Dear radek.
Your detailed answer meant a lot for me. My real fastai journey has begun just few months ago. It was important to know, how to grow with fastai from a veteran like your goodself.

Very true. Usually I know more DL ideas than my ability translate them into code. The limiting factor seems is the ability on how fast and how well I can turn those ideas into code. Top kagglers seems always very good coders. And usually their ideas are freely discussed by the generous kaggle community. I dare to think that the leader board is a reflection on how is one’s ability to code.

I have been coding for nearly 15 years or more. And true that without actively seeking to enhance my coding ability, I haven’t seen much improvement.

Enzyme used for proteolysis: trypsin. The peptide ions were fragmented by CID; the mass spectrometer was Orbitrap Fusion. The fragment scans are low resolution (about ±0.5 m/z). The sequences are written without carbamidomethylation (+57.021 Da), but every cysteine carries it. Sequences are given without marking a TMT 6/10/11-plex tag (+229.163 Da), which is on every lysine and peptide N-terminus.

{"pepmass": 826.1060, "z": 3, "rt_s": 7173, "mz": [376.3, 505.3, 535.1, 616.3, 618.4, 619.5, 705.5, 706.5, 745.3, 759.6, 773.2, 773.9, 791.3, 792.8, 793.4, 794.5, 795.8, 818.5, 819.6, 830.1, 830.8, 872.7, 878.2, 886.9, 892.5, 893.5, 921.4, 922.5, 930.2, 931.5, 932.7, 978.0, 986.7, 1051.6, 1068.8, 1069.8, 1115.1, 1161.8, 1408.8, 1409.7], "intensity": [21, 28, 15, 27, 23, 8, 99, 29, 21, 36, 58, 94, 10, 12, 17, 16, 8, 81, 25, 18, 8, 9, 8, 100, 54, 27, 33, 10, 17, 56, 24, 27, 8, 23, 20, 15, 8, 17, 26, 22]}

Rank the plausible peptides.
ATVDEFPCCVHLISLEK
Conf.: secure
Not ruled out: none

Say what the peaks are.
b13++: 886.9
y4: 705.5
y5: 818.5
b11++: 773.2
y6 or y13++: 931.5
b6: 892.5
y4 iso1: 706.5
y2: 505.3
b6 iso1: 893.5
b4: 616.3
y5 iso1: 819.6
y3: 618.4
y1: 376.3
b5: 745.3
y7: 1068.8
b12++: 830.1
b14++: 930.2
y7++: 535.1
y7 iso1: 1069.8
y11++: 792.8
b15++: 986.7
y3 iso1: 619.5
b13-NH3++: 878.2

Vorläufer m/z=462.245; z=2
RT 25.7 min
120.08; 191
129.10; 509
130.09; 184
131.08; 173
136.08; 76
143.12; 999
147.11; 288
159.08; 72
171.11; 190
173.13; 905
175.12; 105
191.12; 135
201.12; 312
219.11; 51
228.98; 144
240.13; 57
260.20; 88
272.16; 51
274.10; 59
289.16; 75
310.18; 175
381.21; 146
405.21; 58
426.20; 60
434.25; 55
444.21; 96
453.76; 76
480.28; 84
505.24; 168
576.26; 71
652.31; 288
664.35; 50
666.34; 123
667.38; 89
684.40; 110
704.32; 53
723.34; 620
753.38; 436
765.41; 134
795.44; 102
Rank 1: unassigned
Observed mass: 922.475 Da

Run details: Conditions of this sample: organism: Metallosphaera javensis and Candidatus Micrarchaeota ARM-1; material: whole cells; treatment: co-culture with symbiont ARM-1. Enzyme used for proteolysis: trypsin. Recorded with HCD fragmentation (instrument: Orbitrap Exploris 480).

By the way the first thing that I did when I started learning fastai is to revise the top previous posts in the forum. And boy, I learned a LOT from you and from the others. In particular your posts seemed important that I had to read all your posts from your forum profile :slight_smile:

Also wanted to thank you for your generous code sharing of the kaggle competition base line solutions. I learned so much from your solutions. Words do not help me to express my appreciation that I feel in my heart.

Thank you very much Haider for your extremely kind words :slight_smile: It might be that I am a veteran of the fastai way - have been following advice from the lectures for something between a year and a year and a half now - but overall I feel I am very new to a lot of things. Many of the things I share are quite literally something I read about very recently. Same goes for OOP - there is a lot of very basic things that I am only learning now as I write about them.